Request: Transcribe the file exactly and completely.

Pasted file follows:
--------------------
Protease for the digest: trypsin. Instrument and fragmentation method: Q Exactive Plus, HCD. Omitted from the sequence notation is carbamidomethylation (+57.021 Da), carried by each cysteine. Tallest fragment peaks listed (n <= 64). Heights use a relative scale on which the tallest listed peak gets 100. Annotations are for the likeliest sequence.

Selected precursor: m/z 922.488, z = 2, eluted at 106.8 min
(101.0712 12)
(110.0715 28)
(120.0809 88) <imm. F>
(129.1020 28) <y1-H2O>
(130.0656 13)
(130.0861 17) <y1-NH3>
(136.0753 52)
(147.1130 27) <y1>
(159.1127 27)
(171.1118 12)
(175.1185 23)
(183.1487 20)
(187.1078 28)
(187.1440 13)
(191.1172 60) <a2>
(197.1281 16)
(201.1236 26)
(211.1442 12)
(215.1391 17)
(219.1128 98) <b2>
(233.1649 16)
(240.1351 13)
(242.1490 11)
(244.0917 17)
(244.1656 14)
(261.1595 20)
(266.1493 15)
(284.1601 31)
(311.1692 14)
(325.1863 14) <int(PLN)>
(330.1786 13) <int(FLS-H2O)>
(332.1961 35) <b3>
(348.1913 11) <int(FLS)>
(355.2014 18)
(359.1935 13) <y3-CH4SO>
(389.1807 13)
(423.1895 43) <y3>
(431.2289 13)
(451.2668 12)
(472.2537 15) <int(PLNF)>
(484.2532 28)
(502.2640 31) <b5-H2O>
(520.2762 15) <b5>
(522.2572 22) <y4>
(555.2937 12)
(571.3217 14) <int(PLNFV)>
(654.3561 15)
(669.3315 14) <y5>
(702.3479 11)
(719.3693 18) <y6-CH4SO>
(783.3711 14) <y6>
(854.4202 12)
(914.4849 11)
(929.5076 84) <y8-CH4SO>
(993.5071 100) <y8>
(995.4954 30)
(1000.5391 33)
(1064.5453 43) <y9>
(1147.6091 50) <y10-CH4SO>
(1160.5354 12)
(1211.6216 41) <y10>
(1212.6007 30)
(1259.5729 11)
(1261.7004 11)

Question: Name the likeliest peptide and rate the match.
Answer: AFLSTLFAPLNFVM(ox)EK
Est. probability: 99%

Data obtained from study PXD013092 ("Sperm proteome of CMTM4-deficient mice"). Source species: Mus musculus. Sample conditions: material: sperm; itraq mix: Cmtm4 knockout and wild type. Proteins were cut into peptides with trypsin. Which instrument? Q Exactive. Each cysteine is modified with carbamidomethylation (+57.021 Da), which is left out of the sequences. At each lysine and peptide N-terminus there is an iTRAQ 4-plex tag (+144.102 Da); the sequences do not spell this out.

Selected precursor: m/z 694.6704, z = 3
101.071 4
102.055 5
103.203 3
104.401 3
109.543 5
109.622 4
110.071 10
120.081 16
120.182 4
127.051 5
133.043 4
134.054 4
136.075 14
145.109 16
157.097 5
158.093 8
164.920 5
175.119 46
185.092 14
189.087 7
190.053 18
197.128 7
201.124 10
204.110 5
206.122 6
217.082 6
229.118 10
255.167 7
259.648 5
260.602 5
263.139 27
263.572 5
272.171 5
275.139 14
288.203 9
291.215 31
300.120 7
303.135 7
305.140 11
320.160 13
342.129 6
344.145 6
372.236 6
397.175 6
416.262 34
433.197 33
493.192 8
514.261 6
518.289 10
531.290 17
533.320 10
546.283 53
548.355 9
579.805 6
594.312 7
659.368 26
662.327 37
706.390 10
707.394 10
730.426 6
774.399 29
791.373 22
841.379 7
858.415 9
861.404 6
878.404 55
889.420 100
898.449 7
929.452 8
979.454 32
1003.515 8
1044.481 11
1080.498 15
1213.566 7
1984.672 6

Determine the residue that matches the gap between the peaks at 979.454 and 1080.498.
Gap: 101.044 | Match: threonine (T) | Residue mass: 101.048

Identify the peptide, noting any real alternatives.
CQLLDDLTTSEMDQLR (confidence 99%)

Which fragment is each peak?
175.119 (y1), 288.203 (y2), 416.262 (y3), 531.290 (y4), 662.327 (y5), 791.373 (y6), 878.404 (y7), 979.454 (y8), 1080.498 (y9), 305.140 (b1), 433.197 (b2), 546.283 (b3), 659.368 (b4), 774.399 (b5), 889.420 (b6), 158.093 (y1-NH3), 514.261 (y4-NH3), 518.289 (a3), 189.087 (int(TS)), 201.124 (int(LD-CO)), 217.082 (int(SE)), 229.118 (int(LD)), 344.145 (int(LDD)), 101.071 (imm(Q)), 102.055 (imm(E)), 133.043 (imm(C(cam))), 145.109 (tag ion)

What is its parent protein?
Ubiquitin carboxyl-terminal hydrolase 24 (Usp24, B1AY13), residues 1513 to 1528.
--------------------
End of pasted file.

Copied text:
Protease for the digest: trypsin. Instrument and fragmentation method: Q Exactive Plus, HCD. Omitted from the sequence notation is carbamidomethylation (+57.021 Da), carried by each cysteine. Tallest fragment peaks listed (n <= 64). Heights use a relative scale on which the tallest listed peak gets 100. Annotations are for the likeliest sequence.

Selected precursor: m/z 922.488, z = 2, eluted at 106.8 min
(101.0712 12)
(110.0715 28)
(120.0809 88) <imm. F>
(129.1020 28) <y1-H2O>
(130.0656 13)
(130.0861 17) <y1-NH3>
(136.0753 52)
(147.1130 27) <y1>
(159.1127 27)
(171.1118 12)
(175.1185 23)
(183.1487 20)
(187.1078 28)
(187.1440 13)
(191.1172 60) <a2>
(197.1281 16)
(201.1236 26)
(211.1442 12)
(215.1391 17)
(219.1128 98) <b2>
(233.1649 16)
(240.1351 13)
(242.1490 11)
(244.0917 17)
(244.1656 14)
(261.1595 20)
(266.1493 15)
(284.1601 31)
(311.1692 14)
(325.1863 14) <int(PLN)>
(330.1786 13) <int(FLS-H2O)>
(332.1961 35) <b3>
(348.1913 11) <int(FLS)>
(355.2014 18)
(359.1935 13) <y3-CH4SO>
(389.1807 13)
(423.1895 43) <y3>
(431.2289 13)
(451.2668 12)
(472.2537 15) <int(PLNF)>
(484.2532 28)
(502.2640 31) <b5-H2O>
(520.2762 15) <b5>
(522.2572 22) <y4>
(555.2937 12)
(571.3217 14) <int(PLNFV)>
(654.3561 15)
(669.3315 14) <y5>
(702.3479 11)
(719.3693 18) <y6-CH4SO>
(783.3711 14) <y6>
(854.4202 12)
(914.4849 11)
(929.5076 84) <y8-CH4SO>
(993.5071 100) <y8>
(995.4954 30)
(1000.5391 33)
(1064.5453 43) <y9>
(1147.6091 50) <y10-CH4SO>
(1160.5354 12)
(1211.6216 41) <y10>
(1212.6007 30)
(1259.5729 11)
(1261.7004 11)

Question: Name the likeliest peptide and rate the match.
Answer: AFLSTLFAPLNFVM(ox)EK
Est. probability: 99%

Data obtained from study PXD013092 ("Sperm proteome of CMTM4-deficient mice"). Source species: Mus musculus. Sample conditions: material: sperm; itraq mix: Cmtm4 knockout and wild type. Proteins were cut into peptides with trypsin. Which instrument? Q Exactive. Each cysteine is modified with carbamidomethylation (+57.021 Da), which is left out of the sequences. At each lysine and peptide N-terminus there is an iTRAQ 4-plex tag (+144.102 Da); the sequences do not spell this out.

Selected precursor: m/z 694.6704, z = 3
101.071 4
102.055 5
103.203 3
104.401 3
109.543 5
109.622 4
110.071 10
120.081 16
120.182 4
127.051 5
133.043 4
134.054 4
136.075 14
145.109 16
157.097 5
158.093 8
164.920 5
175.119 46
185.092 14
189.087 7
190.053 18
197.128 7
201.124 10
204.110 5
206.122 6
217.082 6
229.118 10
255.167 7
259.648 5
260.602 5
263.139 27
263.572 5
272.171 5
275.139 14
288.203 9
291.215 31
300.120 7
303.135 7
305.140 11
320.160 13
342.129 6
344.145 6
372.236 6
397.175 6
416.262 34
433.197 33
493.192 8
514.261 6
518.289 10
531.290 17
533.320 10
546.283 53
548.355 9
579.805 6
594.312 7
659.368 26
662.327 37
706.390 10
707.394 10
730.426 6
774.399 29
791.373 22
841.379 7
858.415 9
861.404 6
878.404 55
889.420 100
898.449 7
929.452 8
979.454 32
1003.515 8
1044.481 11
1080.498 15
1213.566 7
1984.672 6

Determine the residue that matches the gap between the peaks at 979.454 and 1080.498.
Gap: 101.044 | Match: threonine (T) | Residue mass: 101.048

Identify the peptide, noting any real alternatives.
CQLLDDLTTSEMDQLR (confidence 99%)

Which fragment is each peak?
175.119 (y1), 288.203 (y2), 416.262 (y3), 531.290 (y4), 662.327 (y5), 791.373 (y6), 878.404 (y7), 979.454 (y8), 1080.498 (y9), 305.140 (b1), 433.197 (b2), 546.283 (b3), 659.368 (b4), 774.399 (b5), 889.420 (b6), 158.093 (y1-NH3), 514.261 (y4-NH3), 518.289 (a3), 189.087 (int(TS)), 201.124 (int(LD-CO)), 217.082 (int(SE)), 229.118 (int(LD)), 344.145 (int(LDD)), 101.071 (imm(Q)), 102.055 (imm(E)), 133.043 (imm(C(cam))), 145.109 (tag ion)

What is its parent protein?
Ubiquitin carboxyl-terminal hydrolase 24 (Usp24, B1AY13), residues 1513 to 1528.